Scholarship Support Helps Holly Small ’23 Pursue Goal of Providing Elementary School Students With STEM Experiences
Every weekday, Holly Small ‘23 wakes up at 5:30 a.m. and heads to work at Conn Magnet Elementary School, in Raleigh, where she is the YMCA site coordinator for the school’s before- and after-school programs.
After spending her morning making sure the students get checked into school, the junior elementary education major attends classes of her own at the NC State College of Education before returning to Conn Magnet Elementary at 3 p.m. and staying until 7 p.m. to help with check-out and Y Learning, an after school tutoring program.
It’s a full day but, for Small, it’s a necessary way to help pay for school. She does not receive financial support from her parents for her tuition, and FAFSA’s financial calculations do not take into consideration parents who make money but do not contribute to their child’s education.
“It’s very difficult, but you do what you have to, and you get it done,” Small said. “I think it would be different if I didn’t love it, but I’m working with kids, and it doesn’t even feel like work half the time, so it’s something I love.”
While balancing her job with her academics is challenging, Small has been fortunate enough to receive two scholarships through the College of Education: the Carlone, Godwin, Stone Scholarship and the Carl J. Dolce Scholarship. The scholarships have provided needed financial assistance and encouraged her as she pursues her goal of becoming an elementary school teacher.
“It means a lot to me,” Small said. “I’m so grateful for people who see the impact teachers have on our youth and are willing to help aid students who just want to give back to those kids.”
Small, a first-generation college student, grew up in rural Walberg, North Carolina, where she received little STEM education until middle school. When she came to the NC State College of Education, she was inspired by the elementary education program’s STEM focus.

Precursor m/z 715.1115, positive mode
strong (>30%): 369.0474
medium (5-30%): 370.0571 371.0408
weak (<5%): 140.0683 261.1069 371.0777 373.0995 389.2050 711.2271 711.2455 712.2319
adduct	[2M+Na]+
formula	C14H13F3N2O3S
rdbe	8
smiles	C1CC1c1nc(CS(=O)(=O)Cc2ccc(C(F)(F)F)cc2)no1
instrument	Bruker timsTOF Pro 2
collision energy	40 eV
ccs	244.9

“To be here, and be able to learn about ways that I can give kids experiences in STEM at an early age, and get them inspired or show them that there are career options, that is super cool to me,” Small said. “The STEM concentration was the main factor that brought me to NC State.”
Not only does Small want to be the teacher who provides her students with STEM experiences, but she also wants to be the teacher who builds strong, lasting relationships.
“I just want to be able to give back to students who need support in their lives,” Small said. “Because for me, it was the teachers who supported me.”
While working and going to school full time can be difficult, Small’s time at Conn Magnet Elementary is already giving her a head start on supporting students. Small said working with the before- and after-school programs is helping shape her into a confident educator.
“I can’t even tell you how much that job means to me,” Small said. “The people who work there, my directors and everything, have really changed who I am.”
Small is excited to bring the skills she’s developing into the classroom, and she’s appreciative of the support she’s received, from co-workers, faculty and scholarships, along the way.
“I just feel thankful that I’m going to be able to do something I love for the rest of my life, and there are people who are willing to help me do that,” Small said.